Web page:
RICHMOND Va. (WRIC)– City workers want the right to fight for better benefits and pay — and Richmond City Council is one step closer to approving that proposal.

Previously, there have been several proposals to give city employees the right to collectively bargain, including a paper introduced by Mayor Levar Stoney.

Earlier this month, City Council members Reva Trammell and Kristen Nye introduced legislation, which now has promise.

In the meantime, city workers have been waiting for this for years. They have actively advocated for an ordinance to be passed.

Ben Himmelfarb, the Acting Library and Community Services Manager at Richmond Public Library, said he’s one of hundreds who came together to unionize last fall. They hope to choose the affiliate SEIU Virginia 512, a statewide organization, to represent them.

According to Himmelfarb, expensive benefits and not being paid a livable wage while rent is skyrocketing, are major concerns for some city employees.

He believes a collective bargaining ordinance is the first step to give them the power to advocate for their wages and benefits.

“For people like me who work for the city, want to work for the city, and want to live in the city, most of our wages are not keeping up with the cost of living in the City of Richmond,” Himmelfarb said.

He’s part of a committee made up of workers across multiple departments like Public Works (DPW), Public Utilities (DPU), Social Services and Finance.

“Our bottom line is that city workers know what we need. We are the experts in delivering public services. We’ve been doing it for years. Some of us have spent our whole careers here,” Himmelfarb said. “Some of us come from other places, but we know what the public needs and deserves, and we know what we need and deserve in order to give that to the public.”

Everett Fields works for the Department of Public Works.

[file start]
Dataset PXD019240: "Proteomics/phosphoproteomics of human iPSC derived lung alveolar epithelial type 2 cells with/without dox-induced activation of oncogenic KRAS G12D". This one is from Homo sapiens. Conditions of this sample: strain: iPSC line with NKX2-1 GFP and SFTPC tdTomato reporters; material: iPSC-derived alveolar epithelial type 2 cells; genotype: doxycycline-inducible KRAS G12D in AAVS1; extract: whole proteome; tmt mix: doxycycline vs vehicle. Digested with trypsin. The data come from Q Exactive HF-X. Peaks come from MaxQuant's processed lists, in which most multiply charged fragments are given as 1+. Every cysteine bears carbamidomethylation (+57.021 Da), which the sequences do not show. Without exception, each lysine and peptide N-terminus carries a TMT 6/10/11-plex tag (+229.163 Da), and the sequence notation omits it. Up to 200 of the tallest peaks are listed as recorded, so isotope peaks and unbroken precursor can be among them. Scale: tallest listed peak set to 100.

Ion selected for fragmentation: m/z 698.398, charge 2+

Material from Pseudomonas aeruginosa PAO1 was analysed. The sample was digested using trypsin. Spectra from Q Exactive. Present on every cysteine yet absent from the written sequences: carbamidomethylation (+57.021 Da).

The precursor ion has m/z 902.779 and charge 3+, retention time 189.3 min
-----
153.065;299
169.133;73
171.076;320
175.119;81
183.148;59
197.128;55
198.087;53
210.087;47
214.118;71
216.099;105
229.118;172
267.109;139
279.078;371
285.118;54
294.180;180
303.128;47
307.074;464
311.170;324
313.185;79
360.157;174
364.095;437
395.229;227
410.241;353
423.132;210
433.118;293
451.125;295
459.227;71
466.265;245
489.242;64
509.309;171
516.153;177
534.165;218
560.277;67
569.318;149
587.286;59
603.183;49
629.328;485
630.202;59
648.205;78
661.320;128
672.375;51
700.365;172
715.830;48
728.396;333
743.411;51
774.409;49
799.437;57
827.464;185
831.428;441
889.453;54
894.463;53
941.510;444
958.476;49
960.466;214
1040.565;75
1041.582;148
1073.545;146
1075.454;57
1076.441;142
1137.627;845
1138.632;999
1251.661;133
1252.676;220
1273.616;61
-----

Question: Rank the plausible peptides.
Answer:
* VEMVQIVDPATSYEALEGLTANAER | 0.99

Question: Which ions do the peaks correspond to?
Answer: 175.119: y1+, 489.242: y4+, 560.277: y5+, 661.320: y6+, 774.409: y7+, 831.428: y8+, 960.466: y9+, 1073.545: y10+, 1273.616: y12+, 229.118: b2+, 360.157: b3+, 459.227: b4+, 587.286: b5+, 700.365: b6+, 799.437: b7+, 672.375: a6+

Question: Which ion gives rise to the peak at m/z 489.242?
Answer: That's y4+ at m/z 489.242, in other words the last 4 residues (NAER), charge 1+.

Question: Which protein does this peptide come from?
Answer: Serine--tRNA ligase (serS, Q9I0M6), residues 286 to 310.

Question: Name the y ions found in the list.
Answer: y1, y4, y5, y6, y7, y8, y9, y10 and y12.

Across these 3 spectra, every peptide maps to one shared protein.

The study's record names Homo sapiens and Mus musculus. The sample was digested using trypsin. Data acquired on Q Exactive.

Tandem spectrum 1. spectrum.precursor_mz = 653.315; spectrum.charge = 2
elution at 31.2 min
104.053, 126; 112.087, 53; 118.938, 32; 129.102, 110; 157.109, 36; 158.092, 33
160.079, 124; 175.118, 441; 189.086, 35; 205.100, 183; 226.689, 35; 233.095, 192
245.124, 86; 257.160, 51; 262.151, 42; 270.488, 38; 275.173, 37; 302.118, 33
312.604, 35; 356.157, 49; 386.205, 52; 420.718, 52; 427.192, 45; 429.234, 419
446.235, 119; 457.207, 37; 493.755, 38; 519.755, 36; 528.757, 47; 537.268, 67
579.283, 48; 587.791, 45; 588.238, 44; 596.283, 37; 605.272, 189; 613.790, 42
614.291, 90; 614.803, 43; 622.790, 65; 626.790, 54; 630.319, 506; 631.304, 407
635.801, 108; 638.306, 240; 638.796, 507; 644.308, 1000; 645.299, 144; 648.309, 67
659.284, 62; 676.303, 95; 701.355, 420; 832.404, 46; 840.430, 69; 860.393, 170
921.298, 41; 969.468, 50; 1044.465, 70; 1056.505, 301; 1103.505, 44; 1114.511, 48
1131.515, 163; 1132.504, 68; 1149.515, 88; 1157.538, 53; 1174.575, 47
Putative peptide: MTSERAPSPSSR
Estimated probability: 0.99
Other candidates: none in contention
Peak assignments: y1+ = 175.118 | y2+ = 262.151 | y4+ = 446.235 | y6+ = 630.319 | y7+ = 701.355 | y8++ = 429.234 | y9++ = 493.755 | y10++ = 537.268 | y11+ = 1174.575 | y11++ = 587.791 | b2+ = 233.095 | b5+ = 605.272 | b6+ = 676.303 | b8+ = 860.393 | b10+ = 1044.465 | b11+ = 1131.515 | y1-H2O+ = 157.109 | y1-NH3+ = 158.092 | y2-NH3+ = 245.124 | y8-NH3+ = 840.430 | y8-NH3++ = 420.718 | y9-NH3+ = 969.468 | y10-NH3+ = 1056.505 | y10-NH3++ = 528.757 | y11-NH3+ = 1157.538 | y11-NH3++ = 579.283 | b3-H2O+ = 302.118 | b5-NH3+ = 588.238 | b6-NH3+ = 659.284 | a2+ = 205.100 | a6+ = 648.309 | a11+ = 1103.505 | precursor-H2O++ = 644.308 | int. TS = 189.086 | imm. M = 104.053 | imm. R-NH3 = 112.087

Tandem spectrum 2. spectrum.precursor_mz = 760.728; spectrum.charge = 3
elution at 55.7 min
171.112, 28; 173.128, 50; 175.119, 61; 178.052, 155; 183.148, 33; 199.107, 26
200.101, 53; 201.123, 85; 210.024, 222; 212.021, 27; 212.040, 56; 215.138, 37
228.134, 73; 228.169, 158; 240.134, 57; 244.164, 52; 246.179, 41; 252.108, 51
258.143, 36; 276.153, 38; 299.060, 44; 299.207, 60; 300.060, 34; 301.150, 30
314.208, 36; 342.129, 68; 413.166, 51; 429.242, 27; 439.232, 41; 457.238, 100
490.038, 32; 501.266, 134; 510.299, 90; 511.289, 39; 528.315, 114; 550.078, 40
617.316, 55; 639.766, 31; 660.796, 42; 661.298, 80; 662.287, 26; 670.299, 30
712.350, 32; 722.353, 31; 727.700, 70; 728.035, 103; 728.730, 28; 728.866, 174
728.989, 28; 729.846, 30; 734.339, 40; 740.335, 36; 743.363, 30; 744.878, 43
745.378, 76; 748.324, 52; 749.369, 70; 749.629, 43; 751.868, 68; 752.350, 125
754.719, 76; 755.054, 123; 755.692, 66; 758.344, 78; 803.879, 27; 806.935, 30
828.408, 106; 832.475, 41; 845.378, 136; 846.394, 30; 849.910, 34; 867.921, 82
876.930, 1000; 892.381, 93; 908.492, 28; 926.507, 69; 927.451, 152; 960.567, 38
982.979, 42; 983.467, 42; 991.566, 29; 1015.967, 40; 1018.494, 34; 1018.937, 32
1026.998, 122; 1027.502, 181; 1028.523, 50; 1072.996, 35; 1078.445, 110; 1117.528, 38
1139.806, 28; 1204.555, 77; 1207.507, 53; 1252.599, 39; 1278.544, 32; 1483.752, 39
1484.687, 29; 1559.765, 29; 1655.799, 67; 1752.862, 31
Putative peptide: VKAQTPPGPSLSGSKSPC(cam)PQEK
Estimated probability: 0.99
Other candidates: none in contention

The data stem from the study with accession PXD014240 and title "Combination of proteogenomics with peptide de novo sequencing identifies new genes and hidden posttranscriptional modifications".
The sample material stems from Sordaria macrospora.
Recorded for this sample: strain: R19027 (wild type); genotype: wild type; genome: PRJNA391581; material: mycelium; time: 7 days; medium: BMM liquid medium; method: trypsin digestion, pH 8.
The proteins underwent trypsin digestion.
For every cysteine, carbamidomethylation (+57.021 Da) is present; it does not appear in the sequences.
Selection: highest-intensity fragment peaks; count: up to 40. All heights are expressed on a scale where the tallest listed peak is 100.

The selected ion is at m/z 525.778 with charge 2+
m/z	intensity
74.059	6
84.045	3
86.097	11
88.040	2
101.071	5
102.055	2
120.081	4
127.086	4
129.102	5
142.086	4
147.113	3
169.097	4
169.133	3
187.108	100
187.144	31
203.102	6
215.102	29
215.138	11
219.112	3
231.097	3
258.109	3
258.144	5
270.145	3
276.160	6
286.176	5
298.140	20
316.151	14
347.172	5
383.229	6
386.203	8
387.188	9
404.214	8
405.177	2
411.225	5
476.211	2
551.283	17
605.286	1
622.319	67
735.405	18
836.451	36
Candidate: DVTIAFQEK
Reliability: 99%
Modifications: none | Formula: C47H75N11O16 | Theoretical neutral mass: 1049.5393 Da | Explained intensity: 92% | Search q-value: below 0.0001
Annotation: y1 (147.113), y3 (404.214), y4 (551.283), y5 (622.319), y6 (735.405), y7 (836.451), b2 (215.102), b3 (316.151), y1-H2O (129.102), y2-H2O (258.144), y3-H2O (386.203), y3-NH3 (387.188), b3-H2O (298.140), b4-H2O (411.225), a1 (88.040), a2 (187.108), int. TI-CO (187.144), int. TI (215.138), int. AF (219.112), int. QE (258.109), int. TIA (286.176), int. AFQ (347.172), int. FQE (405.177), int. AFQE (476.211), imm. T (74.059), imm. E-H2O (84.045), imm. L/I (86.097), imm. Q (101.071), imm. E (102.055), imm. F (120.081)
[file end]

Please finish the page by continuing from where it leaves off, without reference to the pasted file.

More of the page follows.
Fields has worked for the city for 27 years. Fields told 8News that his main concerns are housing and benefits.

“There has been an unwillingness to even talk to us meaningfully,” Fields said.

According to Himmelfarb, Public Works employees would like an ordinance passed that brings them to the table so that they can negotiate for a legally binding contract.

City leaders and employees have been meeting regularly for months.

Stephanie Lynch, who represents the 5th District on City Council, said that the process has been a “labor of love.” Lynch said city leaders have come very far and had to get over some big hurdles. She believes now that all sides were able to bend in order to compromise, and recent amendments will set the city up for solid and good infrastructure for union participation.

“I feel really good about it,” Lynch said.

Lynch, along with Mayor Levar Stoney are expected to sign on.

“I appreciate the collaboration between council and administration to reach an agreement on a responsive an responsible collective bargaining paper that will support both our workers and our citizens,” Stoney said.

Councilman Michael Jones, who represents the 9th District told 8News that he plans to sign on as well.

“If you work 40 to 50 hours a week, someone should be able to live comfortably,” Jones said. “That’s what we’re fighting for. We’ve never been anti-union. We always wanted to see them represented.”

City Council members will meet on Monday, July 18, at 3 p.m. to discuss recent amendments. However, there has been concern among workers about the time set for the afternoon — it’s in the middle of the work day.

Katherine Jordan, who represents the 2nd District, wrote about being pleased with the result in her most recent newsletter and suggested that residents tune in and weigh in:

“I am happy to share that it appears a consensus has been achieved. I am proud of the work done to get to this point, and thankful to my colleagues for their leadership, and to the countless City workers and residents who have made their voices heard on this issue over the past number of months. I look forward to a discussion of the ordinance on Monday, and I encourage you to tune in and weigh in.”

Katherine Jordan, 2nd District City Council member

Members on City Council are hoping to pass the ordinance on July 25.